This year is my twentieth high school reunion (let’s hear it for the class of ‘88!). Or I should say it would be my twentieth reunion, if my class were actually marking the occasion.
A couple of my good friends are ostensibly in charge of organizing the event, but their enthusiasm for a celebration has ranged from apathy to outright hostility (one of my friends said that he “could give a piss less about a reunion” – ouch). Considering these responses, and the fact that it’s already late summer, I doubt I’m dressing up and sucking in my stomach to hobnob with people I haven’t thought about in two decades — alas.
I’m not exactly sad there will be no reunion. But the fact that it’s not happening provoked me to leaf through my old yearbook for the first time this century. I was struck by something that I had never noticed before.
Most of the people I went to school with had names that fell into one of two categories.
There were the Meyers, Millers, and Schultzes – good hardy Germanic stock, usually tall and/or big.
There were the Zelewskis, Swiecichowskis, and Kocorowskis – Eighth-generation Polish kids.
The exceptions, in turn, usually fell into two subcatagories:
There were the Radovancevics, Stojsavljevics, and Videkoviches – basically, the Serbs (my hometown has the biggest population of Serbs outside Serbia).
There were the Washingtons, Jeffersons, and Carters – obviously, the black kids.
As odd as it seems, I had never noticed the lack of Hispanics in my school. We had one Martinez in my class of three hundred or so. Even I didn’t stand out back then, because I had a different last name (see my earlier post on this).
I don’t know if my awareness of this fact is because I’ve embraced my Hispanic identity more over the last twenty years, or if I simply was more focused at the time on teenage obsessions like girls, music, and girls.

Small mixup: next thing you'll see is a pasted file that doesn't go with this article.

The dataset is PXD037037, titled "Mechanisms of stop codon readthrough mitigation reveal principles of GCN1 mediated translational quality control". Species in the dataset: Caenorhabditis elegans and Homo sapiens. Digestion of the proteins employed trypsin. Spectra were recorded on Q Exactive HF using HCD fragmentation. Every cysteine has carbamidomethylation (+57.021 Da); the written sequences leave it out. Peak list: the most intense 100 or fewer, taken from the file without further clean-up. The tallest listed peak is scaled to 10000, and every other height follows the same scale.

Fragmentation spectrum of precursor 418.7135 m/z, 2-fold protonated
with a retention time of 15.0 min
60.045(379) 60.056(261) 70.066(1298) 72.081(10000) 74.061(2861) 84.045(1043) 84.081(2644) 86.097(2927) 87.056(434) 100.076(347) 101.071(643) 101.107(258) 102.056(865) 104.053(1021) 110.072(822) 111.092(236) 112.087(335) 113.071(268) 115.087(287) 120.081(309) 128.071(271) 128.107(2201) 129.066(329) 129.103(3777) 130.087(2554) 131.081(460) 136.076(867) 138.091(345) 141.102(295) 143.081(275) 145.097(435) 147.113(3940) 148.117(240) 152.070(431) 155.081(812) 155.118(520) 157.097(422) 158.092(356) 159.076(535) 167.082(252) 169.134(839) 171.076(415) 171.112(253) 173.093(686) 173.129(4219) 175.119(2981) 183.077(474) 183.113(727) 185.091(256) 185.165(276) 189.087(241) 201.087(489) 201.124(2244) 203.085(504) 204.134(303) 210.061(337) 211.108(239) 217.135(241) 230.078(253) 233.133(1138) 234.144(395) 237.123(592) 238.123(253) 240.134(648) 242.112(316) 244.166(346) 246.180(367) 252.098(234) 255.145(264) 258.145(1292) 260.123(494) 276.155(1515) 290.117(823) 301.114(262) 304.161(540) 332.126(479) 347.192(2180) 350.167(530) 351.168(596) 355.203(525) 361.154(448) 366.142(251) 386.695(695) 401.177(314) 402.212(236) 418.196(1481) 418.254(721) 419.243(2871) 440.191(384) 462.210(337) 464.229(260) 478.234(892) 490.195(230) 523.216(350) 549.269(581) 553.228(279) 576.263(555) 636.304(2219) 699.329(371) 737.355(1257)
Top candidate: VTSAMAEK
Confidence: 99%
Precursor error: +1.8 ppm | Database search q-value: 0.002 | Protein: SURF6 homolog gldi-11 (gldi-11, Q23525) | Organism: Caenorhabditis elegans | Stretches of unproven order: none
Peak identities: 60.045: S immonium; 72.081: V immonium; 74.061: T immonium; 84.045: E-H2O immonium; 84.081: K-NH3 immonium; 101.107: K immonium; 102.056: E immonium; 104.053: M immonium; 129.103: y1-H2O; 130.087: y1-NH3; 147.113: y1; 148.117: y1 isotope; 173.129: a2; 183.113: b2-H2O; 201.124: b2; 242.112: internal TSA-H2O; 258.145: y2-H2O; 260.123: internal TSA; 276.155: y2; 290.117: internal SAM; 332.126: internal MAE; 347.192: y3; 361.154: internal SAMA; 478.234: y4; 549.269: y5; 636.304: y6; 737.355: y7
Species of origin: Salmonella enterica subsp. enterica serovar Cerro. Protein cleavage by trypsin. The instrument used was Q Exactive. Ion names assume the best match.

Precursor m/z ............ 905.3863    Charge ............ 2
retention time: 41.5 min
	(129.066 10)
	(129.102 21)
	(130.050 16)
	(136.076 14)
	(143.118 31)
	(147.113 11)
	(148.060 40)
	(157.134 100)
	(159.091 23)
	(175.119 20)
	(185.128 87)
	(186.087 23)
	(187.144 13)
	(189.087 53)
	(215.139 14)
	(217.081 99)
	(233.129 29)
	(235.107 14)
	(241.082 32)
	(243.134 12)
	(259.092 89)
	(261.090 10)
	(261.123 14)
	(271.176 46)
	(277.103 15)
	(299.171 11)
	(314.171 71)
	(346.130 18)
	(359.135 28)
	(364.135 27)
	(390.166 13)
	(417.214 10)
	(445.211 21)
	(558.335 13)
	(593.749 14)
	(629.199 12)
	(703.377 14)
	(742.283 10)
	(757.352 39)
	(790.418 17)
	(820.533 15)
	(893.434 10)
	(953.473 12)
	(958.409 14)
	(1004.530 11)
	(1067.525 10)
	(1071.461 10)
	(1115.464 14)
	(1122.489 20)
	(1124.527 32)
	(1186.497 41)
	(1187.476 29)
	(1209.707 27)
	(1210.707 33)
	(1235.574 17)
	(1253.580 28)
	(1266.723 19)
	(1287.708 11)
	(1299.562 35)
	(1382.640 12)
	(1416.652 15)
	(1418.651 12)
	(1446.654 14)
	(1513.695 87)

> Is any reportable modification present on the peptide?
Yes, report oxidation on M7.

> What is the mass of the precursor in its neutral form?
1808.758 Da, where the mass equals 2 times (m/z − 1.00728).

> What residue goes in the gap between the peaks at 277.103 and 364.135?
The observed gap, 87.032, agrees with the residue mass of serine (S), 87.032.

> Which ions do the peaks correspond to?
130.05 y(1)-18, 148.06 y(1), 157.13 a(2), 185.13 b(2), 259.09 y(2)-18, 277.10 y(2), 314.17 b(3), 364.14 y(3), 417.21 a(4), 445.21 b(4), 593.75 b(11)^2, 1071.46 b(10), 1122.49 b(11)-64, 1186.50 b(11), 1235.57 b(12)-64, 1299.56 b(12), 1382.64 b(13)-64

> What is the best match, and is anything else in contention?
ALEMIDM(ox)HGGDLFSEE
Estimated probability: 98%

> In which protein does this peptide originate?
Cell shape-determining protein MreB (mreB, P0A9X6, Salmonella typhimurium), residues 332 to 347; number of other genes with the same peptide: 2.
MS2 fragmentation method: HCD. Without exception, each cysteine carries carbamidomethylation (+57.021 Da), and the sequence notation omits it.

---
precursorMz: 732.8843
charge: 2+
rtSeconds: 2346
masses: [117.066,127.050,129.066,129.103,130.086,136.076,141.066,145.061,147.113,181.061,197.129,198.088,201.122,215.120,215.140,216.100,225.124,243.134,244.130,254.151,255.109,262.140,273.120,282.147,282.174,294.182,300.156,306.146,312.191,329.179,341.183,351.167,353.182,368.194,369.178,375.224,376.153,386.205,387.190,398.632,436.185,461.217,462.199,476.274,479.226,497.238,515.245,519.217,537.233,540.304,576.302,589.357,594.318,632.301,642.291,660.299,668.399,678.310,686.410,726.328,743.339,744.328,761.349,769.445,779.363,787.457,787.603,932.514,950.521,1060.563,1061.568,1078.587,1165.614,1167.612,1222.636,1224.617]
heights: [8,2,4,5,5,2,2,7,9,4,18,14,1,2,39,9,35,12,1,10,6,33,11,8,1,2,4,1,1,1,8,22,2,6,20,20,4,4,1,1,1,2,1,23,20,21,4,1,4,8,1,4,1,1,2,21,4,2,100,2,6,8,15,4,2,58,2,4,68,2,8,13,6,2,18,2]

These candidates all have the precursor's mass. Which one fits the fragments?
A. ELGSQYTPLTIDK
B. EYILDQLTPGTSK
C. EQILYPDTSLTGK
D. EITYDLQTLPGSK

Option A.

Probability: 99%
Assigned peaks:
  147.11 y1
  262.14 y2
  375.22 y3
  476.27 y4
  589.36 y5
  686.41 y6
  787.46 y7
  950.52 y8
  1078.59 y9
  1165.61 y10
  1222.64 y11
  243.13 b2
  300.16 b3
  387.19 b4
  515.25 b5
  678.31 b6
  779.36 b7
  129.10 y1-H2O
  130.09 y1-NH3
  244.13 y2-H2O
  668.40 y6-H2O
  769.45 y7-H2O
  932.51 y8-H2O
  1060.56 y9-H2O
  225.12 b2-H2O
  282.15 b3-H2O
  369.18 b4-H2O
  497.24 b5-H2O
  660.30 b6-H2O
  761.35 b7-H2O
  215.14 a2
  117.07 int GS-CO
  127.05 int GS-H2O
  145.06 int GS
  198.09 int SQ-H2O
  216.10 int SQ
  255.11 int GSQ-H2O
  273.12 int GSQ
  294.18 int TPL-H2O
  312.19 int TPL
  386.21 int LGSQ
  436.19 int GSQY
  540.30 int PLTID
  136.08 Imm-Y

Or maybe I was a unknowing pioneer in my city, a stray Latino who was a harbinger of a more diverse, multicultural future. I’d like to think that this last option is the truth, and that the class of ’08 has so many Hispanics that the place is up to five categories of names.
But to verify this theory, I would have to wander the halls of my old high school, and I don’t believe anyone wants to see an unaccompanied Gen X guy skulking around, asking random teenagers racially loaded questions. No, I don’t think that’s such a good idea.
Regardless, perhaps it’s for the best that I’m not having a reunion. I’d probably just spend the time talking to the friends I’ve stayed in touch with (defeating the purpose of a “reunion”) and scouring the event for that Martinez kid so that I could share my insight. And I just know that, eventually, a group of aging jocks would get hammered and start singing “Welcome to the Jungle.”
So yes, perhaps it’s all for the best.